The industry is at a strange stage right now. The majority of the testing industry still believes in manual and automated testing. You would appear to have landed from a different planet when you go ahead and explain the real meaning of testing and automation in testing. Nevertheless, there are multiple camps of testers who call themselves manual testers and ready to move to automation testing. There is the other camp which prides itself in automating most of its testing. 

Here are some actionable tips to find a sweet spot and combine the best of both the worlds.

Test Data Generation

Once you identify the type of tests to be conducted, you can use automation to help generate different sets of test data. Let us consider an example of testing a form with multiple fields.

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We have username and password fields as text fields. 

Username and Password:

  • Valid
    • Minimum characters
    • Maximum characters
    • R2L characters
    • Existing username
    • With Diacritics
  • Invalid
    • Not satisfying the conditions (Ex: no space between characters)
    • Less than minimum or more than maximum

One could generate the users one by one without using any tool or use automation/test data generators to create the data.

Sample output from a test data generator is as follows:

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Mockaroo – Test data generator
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Partial output from Mockaroo

If you observe the data carefully, the variety is missing. This is where the tester has to step in and strengthen the test data.

Another example is when there are multiple conditions to be tested and you apply the pairwise testing technique to see if there are any bugs caused by a combination of two variables.

Manual and Automation Testing data

Pairwise Online Tool

Output of Pairwise Online Tool

Automation doesn’t understand that ‘Coupon, Address, Gift Wrap’ don’t make sense when you are adding a product to a wishlist. This is how you combine the power of automation and human skills to save time and avoid waste.

Long Duration Test Execution

There are certain bugs that might appear on prolonged usage of the software. During the short release cycles and execution across builds, it is difficult to execute such tests. Using automation, one could dedicate a certain environment and machine for this long duration test – which would help simulate a user behavior and act as a net for such bugs.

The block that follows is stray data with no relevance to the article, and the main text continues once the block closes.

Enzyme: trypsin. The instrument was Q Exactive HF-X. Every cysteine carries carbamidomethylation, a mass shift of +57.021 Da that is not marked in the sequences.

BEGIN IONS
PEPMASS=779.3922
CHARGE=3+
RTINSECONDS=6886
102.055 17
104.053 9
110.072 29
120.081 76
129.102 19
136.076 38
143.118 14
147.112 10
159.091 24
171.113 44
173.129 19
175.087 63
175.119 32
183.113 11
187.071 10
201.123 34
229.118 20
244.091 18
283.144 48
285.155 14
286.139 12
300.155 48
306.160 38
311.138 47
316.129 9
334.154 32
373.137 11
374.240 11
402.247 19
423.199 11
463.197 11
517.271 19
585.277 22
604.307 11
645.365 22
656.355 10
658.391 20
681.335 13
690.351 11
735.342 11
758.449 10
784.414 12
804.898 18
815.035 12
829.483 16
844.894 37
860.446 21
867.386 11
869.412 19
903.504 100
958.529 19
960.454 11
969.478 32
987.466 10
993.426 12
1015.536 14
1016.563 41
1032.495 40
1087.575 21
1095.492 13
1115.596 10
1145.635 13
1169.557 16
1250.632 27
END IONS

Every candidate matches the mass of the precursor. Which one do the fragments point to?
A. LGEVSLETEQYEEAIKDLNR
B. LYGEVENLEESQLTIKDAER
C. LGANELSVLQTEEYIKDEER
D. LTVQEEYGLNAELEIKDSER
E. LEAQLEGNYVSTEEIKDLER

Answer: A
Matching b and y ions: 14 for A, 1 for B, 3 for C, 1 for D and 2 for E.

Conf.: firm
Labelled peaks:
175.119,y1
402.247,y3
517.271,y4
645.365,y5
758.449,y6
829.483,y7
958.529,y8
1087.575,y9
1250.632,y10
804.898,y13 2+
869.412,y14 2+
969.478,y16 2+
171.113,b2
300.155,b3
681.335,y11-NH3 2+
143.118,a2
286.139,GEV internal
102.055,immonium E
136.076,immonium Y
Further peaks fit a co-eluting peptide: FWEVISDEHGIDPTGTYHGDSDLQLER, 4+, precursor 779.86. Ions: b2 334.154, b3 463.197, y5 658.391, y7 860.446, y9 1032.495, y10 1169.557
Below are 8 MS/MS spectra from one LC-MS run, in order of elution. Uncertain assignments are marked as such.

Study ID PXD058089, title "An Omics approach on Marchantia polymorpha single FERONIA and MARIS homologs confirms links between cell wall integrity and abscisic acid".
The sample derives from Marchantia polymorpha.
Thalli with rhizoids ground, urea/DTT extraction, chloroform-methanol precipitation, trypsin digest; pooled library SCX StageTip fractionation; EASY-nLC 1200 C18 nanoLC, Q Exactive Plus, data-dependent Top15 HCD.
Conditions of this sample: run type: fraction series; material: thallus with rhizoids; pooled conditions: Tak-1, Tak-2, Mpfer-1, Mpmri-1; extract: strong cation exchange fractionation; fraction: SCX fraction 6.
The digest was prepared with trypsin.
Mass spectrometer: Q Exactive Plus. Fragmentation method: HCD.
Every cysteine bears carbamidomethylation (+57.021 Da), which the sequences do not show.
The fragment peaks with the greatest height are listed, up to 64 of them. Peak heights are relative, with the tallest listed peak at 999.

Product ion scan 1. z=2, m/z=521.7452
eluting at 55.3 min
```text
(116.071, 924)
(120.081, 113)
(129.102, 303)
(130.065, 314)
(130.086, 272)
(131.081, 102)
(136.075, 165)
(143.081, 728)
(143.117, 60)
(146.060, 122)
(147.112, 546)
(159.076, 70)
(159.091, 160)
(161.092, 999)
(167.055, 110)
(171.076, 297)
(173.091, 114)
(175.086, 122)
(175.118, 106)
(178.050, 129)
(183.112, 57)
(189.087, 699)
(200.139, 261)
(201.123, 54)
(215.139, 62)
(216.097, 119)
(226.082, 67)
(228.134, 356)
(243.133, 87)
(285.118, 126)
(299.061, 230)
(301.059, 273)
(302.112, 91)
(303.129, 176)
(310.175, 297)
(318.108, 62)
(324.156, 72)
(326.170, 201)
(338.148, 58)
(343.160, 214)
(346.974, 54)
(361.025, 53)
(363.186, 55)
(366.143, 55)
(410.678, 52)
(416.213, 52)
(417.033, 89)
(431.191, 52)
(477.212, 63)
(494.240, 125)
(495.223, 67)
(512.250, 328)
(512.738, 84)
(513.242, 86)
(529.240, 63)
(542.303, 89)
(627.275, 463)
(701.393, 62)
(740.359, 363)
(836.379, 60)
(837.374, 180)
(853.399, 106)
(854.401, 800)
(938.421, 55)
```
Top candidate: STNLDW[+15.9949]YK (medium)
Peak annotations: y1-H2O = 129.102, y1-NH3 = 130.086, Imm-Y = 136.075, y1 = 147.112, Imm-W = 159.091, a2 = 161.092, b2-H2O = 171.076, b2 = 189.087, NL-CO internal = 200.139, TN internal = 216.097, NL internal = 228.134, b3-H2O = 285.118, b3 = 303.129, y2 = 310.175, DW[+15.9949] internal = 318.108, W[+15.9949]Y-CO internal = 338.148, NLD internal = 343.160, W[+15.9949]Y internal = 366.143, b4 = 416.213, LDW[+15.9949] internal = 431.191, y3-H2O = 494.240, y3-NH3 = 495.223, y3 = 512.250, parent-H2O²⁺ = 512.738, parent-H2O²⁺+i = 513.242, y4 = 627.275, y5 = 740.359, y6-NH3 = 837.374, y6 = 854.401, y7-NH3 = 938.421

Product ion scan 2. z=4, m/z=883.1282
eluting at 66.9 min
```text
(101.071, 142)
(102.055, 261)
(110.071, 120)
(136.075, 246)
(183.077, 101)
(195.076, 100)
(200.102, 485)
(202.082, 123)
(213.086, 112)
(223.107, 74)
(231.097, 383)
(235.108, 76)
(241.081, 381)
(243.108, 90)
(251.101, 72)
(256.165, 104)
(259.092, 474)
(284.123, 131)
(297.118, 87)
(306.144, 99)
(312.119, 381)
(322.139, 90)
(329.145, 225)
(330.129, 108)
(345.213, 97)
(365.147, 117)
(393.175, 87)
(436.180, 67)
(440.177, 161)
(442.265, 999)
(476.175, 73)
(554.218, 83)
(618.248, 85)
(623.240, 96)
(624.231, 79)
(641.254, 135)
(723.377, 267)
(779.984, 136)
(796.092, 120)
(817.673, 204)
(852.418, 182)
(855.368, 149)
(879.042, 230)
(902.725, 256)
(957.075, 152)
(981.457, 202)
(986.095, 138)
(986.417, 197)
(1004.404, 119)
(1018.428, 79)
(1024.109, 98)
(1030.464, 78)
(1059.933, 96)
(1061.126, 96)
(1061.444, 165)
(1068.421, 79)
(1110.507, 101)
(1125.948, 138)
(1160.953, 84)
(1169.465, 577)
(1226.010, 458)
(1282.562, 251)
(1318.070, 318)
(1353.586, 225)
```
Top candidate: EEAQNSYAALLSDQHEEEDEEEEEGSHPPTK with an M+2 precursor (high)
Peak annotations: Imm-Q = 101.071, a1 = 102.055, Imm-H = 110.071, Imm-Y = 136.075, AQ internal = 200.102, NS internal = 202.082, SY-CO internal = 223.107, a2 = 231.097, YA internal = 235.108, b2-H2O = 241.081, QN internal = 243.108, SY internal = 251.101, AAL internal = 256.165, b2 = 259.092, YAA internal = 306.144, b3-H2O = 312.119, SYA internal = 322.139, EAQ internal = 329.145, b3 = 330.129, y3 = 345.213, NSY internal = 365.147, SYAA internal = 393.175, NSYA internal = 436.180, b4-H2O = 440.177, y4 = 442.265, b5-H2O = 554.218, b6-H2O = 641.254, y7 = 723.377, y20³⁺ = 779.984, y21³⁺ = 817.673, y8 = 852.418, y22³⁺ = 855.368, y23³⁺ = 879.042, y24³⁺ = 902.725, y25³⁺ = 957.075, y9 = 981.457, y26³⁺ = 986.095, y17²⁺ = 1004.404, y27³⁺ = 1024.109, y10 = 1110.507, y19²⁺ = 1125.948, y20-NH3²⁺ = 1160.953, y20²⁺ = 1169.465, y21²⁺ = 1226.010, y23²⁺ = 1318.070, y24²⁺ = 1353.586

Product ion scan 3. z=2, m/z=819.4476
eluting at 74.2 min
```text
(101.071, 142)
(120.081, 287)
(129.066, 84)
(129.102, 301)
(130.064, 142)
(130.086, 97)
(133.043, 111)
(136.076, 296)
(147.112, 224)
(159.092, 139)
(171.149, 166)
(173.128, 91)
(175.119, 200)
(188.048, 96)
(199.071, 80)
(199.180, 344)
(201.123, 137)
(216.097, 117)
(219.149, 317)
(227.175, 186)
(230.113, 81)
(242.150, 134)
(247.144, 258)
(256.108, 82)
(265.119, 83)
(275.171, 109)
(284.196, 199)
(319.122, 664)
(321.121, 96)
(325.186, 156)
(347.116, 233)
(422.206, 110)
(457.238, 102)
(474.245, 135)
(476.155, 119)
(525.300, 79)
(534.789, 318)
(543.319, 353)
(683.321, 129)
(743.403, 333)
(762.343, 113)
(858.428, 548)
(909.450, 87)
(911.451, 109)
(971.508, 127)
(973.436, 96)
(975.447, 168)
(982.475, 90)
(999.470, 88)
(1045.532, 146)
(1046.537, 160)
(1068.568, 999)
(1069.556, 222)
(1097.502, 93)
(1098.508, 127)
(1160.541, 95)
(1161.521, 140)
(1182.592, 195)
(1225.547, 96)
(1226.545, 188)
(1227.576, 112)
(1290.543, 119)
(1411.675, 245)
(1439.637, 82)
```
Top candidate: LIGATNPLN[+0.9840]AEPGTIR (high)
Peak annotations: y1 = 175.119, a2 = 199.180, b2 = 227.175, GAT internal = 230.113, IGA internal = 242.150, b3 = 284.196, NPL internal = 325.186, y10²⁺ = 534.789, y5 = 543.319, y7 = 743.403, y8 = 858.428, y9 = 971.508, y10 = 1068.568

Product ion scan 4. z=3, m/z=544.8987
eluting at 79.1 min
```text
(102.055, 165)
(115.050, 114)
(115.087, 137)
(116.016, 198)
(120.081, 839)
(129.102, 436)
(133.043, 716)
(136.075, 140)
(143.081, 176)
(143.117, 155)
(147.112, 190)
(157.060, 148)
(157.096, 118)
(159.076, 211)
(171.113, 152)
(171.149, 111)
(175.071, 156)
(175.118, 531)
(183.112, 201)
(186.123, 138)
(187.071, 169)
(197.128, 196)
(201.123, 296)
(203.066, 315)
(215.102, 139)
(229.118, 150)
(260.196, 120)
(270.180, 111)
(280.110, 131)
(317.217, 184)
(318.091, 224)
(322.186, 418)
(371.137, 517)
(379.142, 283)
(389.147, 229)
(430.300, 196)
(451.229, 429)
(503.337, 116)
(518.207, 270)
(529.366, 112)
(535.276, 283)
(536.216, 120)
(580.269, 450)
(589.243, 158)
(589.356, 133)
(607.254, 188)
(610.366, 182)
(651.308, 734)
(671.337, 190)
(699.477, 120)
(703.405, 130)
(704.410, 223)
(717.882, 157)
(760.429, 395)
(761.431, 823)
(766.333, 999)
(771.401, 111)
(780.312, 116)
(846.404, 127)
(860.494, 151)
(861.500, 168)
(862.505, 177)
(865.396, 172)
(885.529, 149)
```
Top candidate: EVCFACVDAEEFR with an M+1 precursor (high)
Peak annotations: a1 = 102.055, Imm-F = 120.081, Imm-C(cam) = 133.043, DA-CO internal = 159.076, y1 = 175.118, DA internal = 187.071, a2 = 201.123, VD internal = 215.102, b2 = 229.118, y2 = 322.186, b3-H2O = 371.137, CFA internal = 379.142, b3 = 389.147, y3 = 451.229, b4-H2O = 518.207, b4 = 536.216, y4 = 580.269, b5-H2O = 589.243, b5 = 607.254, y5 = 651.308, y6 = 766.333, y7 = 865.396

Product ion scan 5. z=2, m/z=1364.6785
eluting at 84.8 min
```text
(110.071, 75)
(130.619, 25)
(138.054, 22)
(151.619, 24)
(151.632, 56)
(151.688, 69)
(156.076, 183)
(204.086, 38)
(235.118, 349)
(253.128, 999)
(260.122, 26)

Level up your automation testing game with our comprehensive webdriver.io course. Join now to master WebDriver.io hands-on and enhance your automation skills!

Automate the exhaustive tests

In one of the contests, James Bach demonstrated how he used automation (tiny script) to go through all the products and download the details to a file. There were 500+ products and doing the same exercise without any tools could be highly time consuming and error prone. 

Automate the mocks

There are certain applications and use cases which are heavily reliant on state transitions. Everytime you need to test a certain scenario, the prerequisites need to be in place. You cannot refund an order unless it is placed. So, if you need to test a refund, it is not ideal to start from scratch, place the order and then go test the refund. Think if automation can be used to set up the application’s state ready for your tests. It should not just have the products in the respective states but also update the DB so that the next actions have a realistic effect overall. 

Automate the sanity or regression test suite

Based on the product maturity and release feasibility, can automation complete the other tests? If yes, pick the right set of cases to automate – be it the sanity suite or the stable features. If the value gained by automation results helps the testers focus on other critical tests, it is a win-win situation. The key is to use automation to maximize the power of machines to assist humans in testing.

The teams that don’t leverage automation fall behind others. At the same time, the teams that blindly treat automation to be auto-magic also suffer. The trick is to conduct a quick automation feasibility and automate the activities (and not just tests) that will free up the testers for more productive activities. 

Summing Up

To summarize, list out all the activities the teams are involved in. For each activity, see if automation can help. If needed, divide the main task into sub-tasks. Once the tasks, sub-tasks are identified, automate them. Continuously evaluate the costs-benefits and see the value add for the testing team.

This post is a guest blog by Ajay Balamurugadas. We’d like to thank him for contributing yet another informative piece for The Test Tribe. You can connect with Ajay at :

Breaking into Software Testing: Tips for Non-IT Professionals

There are multiple reasons why someone from a non-IT background would want to switch to an IT career. It could be out of curiosity, financial needs, a better work environment, or personal needs. Some of the skilled testers are from non-IT backgrounds like journalism, arts, research, and so on. 

This article provides a comprehensive approach to switching to an IT job from a non-IT background by focusing on the three key pillars – mindset, training, and practice. 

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1. Mindset